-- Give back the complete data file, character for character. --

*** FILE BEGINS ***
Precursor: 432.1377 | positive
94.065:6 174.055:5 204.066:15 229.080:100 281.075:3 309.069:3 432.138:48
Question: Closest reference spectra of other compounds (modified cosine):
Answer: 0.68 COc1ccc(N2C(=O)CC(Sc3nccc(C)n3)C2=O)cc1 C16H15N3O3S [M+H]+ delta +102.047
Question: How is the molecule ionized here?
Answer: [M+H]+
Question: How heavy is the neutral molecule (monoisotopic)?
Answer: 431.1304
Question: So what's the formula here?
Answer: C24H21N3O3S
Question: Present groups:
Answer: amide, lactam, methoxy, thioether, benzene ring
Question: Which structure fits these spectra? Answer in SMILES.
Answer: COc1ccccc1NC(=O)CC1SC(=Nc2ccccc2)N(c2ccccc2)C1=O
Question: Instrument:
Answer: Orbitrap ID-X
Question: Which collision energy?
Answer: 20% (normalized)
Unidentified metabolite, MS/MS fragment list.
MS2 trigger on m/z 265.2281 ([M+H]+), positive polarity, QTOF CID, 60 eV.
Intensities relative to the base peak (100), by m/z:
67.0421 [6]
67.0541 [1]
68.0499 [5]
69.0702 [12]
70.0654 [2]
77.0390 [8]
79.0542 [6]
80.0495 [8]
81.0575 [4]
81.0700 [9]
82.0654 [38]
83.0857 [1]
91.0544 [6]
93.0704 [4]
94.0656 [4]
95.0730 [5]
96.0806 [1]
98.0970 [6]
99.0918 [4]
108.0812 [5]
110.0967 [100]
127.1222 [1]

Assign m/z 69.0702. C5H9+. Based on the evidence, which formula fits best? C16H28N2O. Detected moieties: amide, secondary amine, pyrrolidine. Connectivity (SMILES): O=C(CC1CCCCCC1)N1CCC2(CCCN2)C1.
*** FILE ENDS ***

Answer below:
Precursor: 432.1377 | positive
94.065:6 174.055:5 204.066:15 229.080:100 281.075:3 309.069:3 432.138:48
Question: Closest reference spectra of other compounds (modified cosine):
Answer: 0.68 COc1ccc(N2C(=O)CC(Sc3nccc(C)n3)C2=O)cc1 C16H15N3O3S [M+H]+ delta +102.047
Question: How is the molecule ionized here?
Answer: [M+H]+
Question: How heavy is the neutral molecule (monoisotopic)?
Answer: 431.1304
Question: So what's the formula here?
Answer: C24H21N3O3S
Question: Present groups:
Answer: amide, lactam, methoxy, thioether, benzene ring
Question: Which structure fits these spectra? Answer in SMILES.
Answer: COc1ccccc1NC(=O)CC1SC(=Nc2ccccc2)N(c2ccccc2)C1=O
Question: Instrument:
Answer: Orbitrap ID-X
Question: Which collision energy?
Answer: 20% (normalized)
Unidentified metabolite, MS/MS fragment list.
MS2 trigger on m/z 265.2281 ([M+H]+), positive polarity, QTOF CID, 60 eV.
Intensities relative to the base peak (100), by m/z:
67.0421 [6]
67.0541 [1]
68.0499 [5]
69.0702 [12]
70.0654 [2]
77.0390 [8]
79.0542 [6]
80.0495 [8]
81.0575 [4]
81.0700 [9]
82.0654 [38]
83.0857 [1]
91.0544 [6]
93.0704 [4]
94.0656 [4]
95.0730 [5]
96.0806 [1]
98.0970 [6]
99.0918 [4]
108.0812 [5]
110.0967 [100]
127.1222 [1]

Assign m/z 69.0702. C5H9+. Based on the evidence, which formula fits best? C16H28N2O. Detected moieties: amide, secondary amine, pyrrolidine. Connectivity (SMILES): O=C(CC1CCCCCC1)N1CCC2(CCCN2)C1.